Wheat

Crusoe Osagie

Stakeholders in the wheat value chain and wheat farmers have agreed on a minimum price favourable to farmers and the millers in the country.

Both parties met recently in Abuja to discuss and agree on the price the farmers would get for their wheat as the harvesting of 2015/2016 wheat season comes to a close.

At the meeting, convened by the Lake Chad Research Institute (LCRI), on the instruction of the Minister of Agriculture and Rural Development, Chief Audu Ogbeh, a minimum price favourable to the farmers and millers was considered.

Although the millers seemed to have yielded ground and expressed readiness to pay the minimum suggested by the farmers’ representatives, they nonetheless asked the farmers ‘ representatives to consider lowering the price a little lower to allow the millers reduce their losses. At the meeting, after a fairly long debate among key value chain leaders, the discussants realised the need to act fast and fix a price for this season’s wheat.

According to a statement issued to THISDAY, Nigerian wheat will soon begin to be milled in the country, saying that before that happens, there is a need for the millers and the farmers to agree on pricing.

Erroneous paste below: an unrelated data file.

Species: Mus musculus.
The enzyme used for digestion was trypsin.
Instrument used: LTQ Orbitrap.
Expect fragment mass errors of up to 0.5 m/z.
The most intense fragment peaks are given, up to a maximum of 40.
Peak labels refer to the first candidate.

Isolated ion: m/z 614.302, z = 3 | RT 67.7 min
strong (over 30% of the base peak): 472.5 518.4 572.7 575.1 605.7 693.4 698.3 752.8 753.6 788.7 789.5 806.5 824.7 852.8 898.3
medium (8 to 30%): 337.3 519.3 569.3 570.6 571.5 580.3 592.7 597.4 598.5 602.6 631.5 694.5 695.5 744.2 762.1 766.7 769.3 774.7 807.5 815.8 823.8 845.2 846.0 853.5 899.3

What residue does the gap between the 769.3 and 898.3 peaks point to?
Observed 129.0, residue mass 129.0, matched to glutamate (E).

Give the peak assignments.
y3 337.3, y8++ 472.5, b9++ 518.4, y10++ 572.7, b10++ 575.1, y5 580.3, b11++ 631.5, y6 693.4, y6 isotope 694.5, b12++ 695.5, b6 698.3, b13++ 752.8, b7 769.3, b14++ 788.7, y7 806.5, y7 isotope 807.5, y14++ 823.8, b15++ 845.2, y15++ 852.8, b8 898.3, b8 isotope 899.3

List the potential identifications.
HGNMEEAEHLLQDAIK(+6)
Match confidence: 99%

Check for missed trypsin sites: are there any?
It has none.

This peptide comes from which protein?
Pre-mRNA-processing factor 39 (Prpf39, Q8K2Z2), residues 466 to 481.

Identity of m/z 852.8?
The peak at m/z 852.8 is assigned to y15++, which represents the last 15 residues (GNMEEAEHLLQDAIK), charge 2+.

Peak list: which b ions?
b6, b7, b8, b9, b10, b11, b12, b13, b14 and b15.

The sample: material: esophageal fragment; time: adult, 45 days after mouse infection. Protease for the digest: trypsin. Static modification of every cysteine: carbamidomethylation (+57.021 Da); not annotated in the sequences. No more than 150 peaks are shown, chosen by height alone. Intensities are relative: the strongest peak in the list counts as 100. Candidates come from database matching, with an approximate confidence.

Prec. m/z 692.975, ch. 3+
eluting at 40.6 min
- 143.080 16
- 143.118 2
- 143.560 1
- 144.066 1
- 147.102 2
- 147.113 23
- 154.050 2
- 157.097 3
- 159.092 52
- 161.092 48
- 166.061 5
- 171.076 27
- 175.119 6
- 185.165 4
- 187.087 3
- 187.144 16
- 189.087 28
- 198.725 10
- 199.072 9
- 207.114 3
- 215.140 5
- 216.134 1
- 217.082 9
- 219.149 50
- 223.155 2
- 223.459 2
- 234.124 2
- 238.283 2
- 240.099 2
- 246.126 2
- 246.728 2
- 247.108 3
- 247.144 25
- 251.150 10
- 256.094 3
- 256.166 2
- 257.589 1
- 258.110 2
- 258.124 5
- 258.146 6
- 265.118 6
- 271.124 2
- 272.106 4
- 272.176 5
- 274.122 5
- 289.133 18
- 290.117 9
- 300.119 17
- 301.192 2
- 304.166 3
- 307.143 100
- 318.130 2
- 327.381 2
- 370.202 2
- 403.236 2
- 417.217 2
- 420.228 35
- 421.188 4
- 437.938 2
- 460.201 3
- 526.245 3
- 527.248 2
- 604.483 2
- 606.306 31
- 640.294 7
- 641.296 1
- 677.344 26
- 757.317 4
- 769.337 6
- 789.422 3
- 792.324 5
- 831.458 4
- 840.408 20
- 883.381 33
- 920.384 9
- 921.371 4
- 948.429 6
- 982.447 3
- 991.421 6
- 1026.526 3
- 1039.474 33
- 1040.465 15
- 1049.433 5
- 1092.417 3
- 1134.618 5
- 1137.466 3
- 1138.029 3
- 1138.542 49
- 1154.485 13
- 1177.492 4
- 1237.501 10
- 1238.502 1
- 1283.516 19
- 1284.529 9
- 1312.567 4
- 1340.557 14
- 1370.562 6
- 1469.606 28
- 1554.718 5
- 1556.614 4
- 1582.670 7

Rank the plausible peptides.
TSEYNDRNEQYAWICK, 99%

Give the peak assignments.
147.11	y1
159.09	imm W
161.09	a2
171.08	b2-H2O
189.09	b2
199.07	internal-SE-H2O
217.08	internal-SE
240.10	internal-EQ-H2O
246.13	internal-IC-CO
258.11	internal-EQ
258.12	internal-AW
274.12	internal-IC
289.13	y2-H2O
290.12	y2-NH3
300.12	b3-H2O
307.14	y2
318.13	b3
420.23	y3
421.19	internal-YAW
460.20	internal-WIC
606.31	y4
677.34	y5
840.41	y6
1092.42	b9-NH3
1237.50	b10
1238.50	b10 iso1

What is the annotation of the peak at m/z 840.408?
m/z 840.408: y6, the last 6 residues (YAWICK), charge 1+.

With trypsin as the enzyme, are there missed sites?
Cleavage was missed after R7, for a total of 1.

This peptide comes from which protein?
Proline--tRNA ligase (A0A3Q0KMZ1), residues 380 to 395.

The report added that the millers have argued that they presently import wheat at nearly half the price the farmers are asking for, while the farmers made a point about their cost of production and the fact that some farmers are under temptation to sell of their wheat harvests in the open market where it presently commands a higher price.

The risk, however, was that the market price would drop significantly when harvested wheat floods the market.

The Executive Director of LCRI, Dr. Gbenga Olabanji, urged both parties to avoid discouraging farmers from future wheat production through a present low value offer, pointing out that for the first time, the stakeholders discussed on how to bulk wheat for ease of transportation by off-takers (millers), while it was also recognised that farmers needed to be sensitised on why they needed to sell to bulk buyers (millers).

While it was gathered that some middle men buyers were offering unrealistically high price to some farmers so as to mop up what has been harvested, the farmers were advised to guard against falling into a trap with such deals that might not be sustainable. It was argued that Nigerian wheat competes favourably with foreign wheat in terms of nutritional values

The meeting, which ended with the producers and the millers still discussing, was regarded as a good platform for boosting Nigerian wheat. Other details emanating from the meeting addressed financing, how to produce seeds and make them available to the farmers ahead of next planting season and extension services to help farmers produce and obtain greater yields.